The U.S. Supreme Court has decided that homosexual and transgender individuals are covered by the anti-discrimination provision, Title VII, of the 1964 Civil Rights Act.
Associate Justice Neil Gorsuch wrote in his opinion: “An employer who fires an individual for being homosexual or transgender fires that person for traits or actions it would not have questioned in members of a different sex. Sex plays a necessary and undisguisable role in the decision, exactly what Title VII forbids.”
When I read the reasoning of Gorsuch, I feel less surprised by the chaos in our cities, and our great difficulties and challenges in enforcing the law.
How indeed can we expect sanity in enforcing our laws when such confusion exists in our nation’s highest court about what our law is, and even what our country is about?
The key words in our nation’s Declaration of Independence are “all men are created equal.”
The horrible history of racial oppression and discrimination in America flew in the face of that great founding premise. People were rejected because of how they were created, not because of how they behaved.
This was exactly the sentiment Dr. Martin Luther King Jr. expressed in his famous dream, that his children would “not be judged by the color of their skin but by the content of their character.”
King dreamed that his children would be judged by their choices, not the condition, outside of their control and choice, in which God put them on this Earth.
Abraham Lincoln got to the heart of the matter when he mocked Stephen Douglas’ claim that states should vote on whether they would permit slavery because this was based on the biblical principle that man has the power of choice.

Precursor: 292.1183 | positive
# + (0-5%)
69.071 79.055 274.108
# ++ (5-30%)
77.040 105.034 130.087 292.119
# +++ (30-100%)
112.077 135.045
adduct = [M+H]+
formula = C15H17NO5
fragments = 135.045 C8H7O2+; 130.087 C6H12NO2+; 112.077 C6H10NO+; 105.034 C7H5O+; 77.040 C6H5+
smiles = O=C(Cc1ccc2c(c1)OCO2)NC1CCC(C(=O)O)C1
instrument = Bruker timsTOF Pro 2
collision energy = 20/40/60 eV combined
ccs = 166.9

“God did not place good and evil before man, telling him to make his choice,” said Lincoln. “On the contrary,” continued Lincoln, “he did tell him there was one tree, of the fruit of which he should not eat, upon pain of certain death.”
Man has choice, said Lincoln. But only in a country where there is no standard and conviction of right and wrong does it not matter what you choose.
The essence of a free country is allowing citizens freedom to make and be responsible for their own choices.
To limit that freedom because of circumstance of birth — race or sex — is to make a mockery of freedom.
But to claim, as Douglas did, that once given freedom, it doesn’t matter what individuals choose — that there are no standards for right and wrong, good and evil — is to also make a mockery of freedom.
Gorsuch equates our protection against discrimination because of one’s circumstances of birth with discrimination against the choices individuals make.
This is a formula for exactly what we have today: chaos.
America must be free. Individuals must be free to choose their behavior. But we undermine our religious freedom and all our freedoms when we prohibit private individuals from rejecting behavior they find immoral.
This moral chaos is exactly what has caused such damage in our at-risk communities.
Rampant abortion, promiscuity and the collapse of marriage — all of which have caused so much damage in our nation, particularly in our at-risk communities — are the result of reasoning like what we now have heard from Gorsuch.
Sen. Tim Scott strikes at the heart of the matter in a recent interview with the Wall Street Journal. “If you have two parents in the household, you reduce poverty in the African-American community by 85%. That’s a stunning truth that needs more oxygen.”
The right choices lead to better lives.
A society that cannot distinguish between what God creates and what man chooses is a society not capable of being free. This is what our very confused Supreme Court is delivering to us.
Star Parker is president of the Center for Urban Renewal and Education and author of the new book “Necessary Noise: How Donald Trump Inflames the Culture War and Why This is Good News for America.” Readers can respond to Star’s column by emailing email@example.com.